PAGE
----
This section outlines general safety procedures and policies that apply to all laboratory work. The safety committee may establish additional requirements to address potential hazards that could result from specific operations.
Given the diversity of laboratory operations, this manual does not include specific information about all potential laboratory hazards. Faculty members are relied upon to use their best judgment in identifying hazards in their laboratories. Additionally, given the generic nature of some of the policies and procedures of this manual, there may be situations where alternative procedures would provide a greater level of safety. If a faculty member believes that an alternative procedure would provide a greater level of safety, the safety committee must be contacted for clarification and permission.
The attitude of those working in the laboratory is one of the most important factors in the safe conduct of laboratory experiments. All stages of an investigation, from design through completion, must consider safety as a guiding principle. The key to designing and carrying out safe laboratory experiments is knowledge of the potential hazards. It is the responsibility of all individuals working in the laboratory to become thoroughly familiar with the hazards of the chemicals they are using and operations they are performing.
All experiments must be designed and carried out to minimize hazardous chemical exposure. Source reduction, engineering controls, and protective equipment, in that order, are the three primary means of controlling exposure. The following are examples of source reduction and engineering control techniques.
Minimum levels of protective equipment are described in Section 4.5. It should be recognized, however, that source reduction and engineering controls are generally more effective means of exposure control.
Good personal hygiene practices are essential to minimize hazardous chemical exposure and potential injury from other hazardous conditions, such as broken glass, in the laboratory.
Keeping the laboratory work area organized and clean is important to safe handling of hazardous chemicals. Only the equipment and chemicals necessary for the particular procedure being performed should be in the work area. This is particularly important when working in a fume hood, as storage of numerous containers or pieces of equipment can severely diminish the effectiveness of the hood. If several people are working in the same laboratory, requirements for space and hood access should be discussed and work areas agreed upon.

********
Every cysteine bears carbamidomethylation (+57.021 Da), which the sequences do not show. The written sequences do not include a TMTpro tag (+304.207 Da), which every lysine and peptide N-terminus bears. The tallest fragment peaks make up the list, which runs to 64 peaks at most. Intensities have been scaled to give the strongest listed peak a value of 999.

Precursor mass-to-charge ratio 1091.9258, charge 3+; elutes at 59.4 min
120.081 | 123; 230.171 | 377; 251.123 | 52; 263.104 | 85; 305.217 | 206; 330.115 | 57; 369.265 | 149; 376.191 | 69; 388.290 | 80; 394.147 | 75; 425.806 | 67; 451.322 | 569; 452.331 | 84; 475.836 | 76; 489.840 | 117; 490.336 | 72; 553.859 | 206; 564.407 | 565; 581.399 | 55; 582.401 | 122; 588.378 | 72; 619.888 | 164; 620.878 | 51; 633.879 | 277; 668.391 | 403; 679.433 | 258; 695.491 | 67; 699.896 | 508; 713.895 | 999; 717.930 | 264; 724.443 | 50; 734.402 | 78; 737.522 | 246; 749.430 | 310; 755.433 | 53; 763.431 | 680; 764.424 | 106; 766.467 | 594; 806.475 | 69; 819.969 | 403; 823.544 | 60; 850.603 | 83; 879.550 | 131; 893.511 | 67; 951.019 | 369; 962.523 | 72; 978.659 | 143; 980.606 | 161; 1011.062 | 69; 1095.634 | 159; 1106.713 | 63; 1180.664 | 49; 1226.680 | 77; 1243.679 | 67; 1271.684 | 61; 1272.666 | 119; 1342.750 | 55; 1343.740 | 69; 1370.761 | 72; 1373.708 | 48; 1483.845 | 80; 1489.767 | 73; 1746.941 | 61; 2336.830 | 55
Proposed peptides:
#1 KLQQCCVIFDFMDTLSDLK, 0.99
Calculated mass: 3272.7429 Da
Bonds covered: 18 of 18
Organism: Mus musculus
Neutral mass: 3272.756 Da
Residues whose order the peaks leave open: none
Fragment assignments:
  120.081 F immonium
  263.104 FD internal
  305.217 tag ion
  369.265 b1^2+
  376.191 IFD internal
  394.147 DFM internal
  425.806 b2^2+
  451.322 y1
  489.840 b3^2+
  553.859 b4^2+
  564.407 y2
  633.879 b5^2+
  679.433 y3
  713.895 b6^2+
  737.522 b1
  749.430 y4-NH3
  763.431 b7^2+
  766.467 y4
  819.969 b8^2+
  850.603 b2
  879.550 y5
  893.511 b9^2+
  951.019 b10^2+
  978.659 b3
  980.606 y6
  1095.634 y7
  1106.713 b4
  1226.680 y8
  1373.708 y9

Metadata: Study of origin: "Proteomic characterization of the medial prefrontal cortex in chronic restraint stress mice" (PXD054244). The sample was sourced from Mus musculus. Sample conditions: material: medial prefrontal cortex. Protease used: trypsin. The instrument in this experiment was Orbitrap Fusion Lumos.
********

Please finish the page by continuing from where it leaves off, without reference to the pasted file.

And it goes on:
Floors and surfaces should be kept clean and spills cleaned up immediately as described in Section 2. The entire work area should be cleaned at the end of each day.
4.3.1 Lab Project Termination
When a lab project is completed, will cease to be active for a period of time, or the faculty member or student leaves Hampshire College, clean-up must be done by the faculty member and student, and approved by the lab manager. Clean-up includes:
These procedures are intended to reduce the number of unidentified and unwanted hazardous materials and wastes in the laboratory, thereby reducing disposal costs and providing a clean and safe lab for work.
The lab manager inspects for proper clean-up and handling of hazardous materials, and will notify the dean of natural sciences if proper clean-up, disposal, and decontamination procedures have been followed, and that the faculty and her/his student have fulfilled responsibilities for cleanup. Clean-up becomes the responsibility of the faculty member if not completed by the student.
Any problems resulting from improper management or clean up of hazardous materials at close-out will be addressed by the dean of natural sciences and, if necessary, the dean of faculty or dean of students.
Pets are not allowed in the laboratory.
Avoid leaving operations unattended. When it is necessary to leave an experiment unattended, provide for containment of hazardous chemicals in the event of equipment failure. Additionally, leave the lights on and place a warning sign on the door if, in the event of an emergency, there exists a hazard to persons entering the room.
The OSHA Laboratory Standard defines a "hazardous chemical" as one that exhibits physical or health hazards.
"Physical Hazard" A chemical for which there is scientifically valid evidence that it is a combustible liquid, a compressed gas, explosive, flammable, an organic peroxide, an oxidizer, pyrophoric, unstable (reactive) or water reactive.
"Health Hazard" A chemical for which there is statistically significant evidence based on at least one study conducted in accordance with established scientific principles that acute or chronic health effects may occur...includes...carcinogens, toxic or highly toxic agents, reproductive toxins, irritants, corrosives, sensitizers, hepatotoxins, nephrotoxins, neurotoxins, agents which act on the hematopoietic (blood) system, and agents which damage the lung, skin, eyes, or mucous membranes.
Determining the hazard of a chemical is the responsibility of the manufacturer of the chemical. Information on the hazards of a particular chemical can be found on the label, the manufacturer's material safety data sheet (MSDS), and in reference publications listed in the bibliography.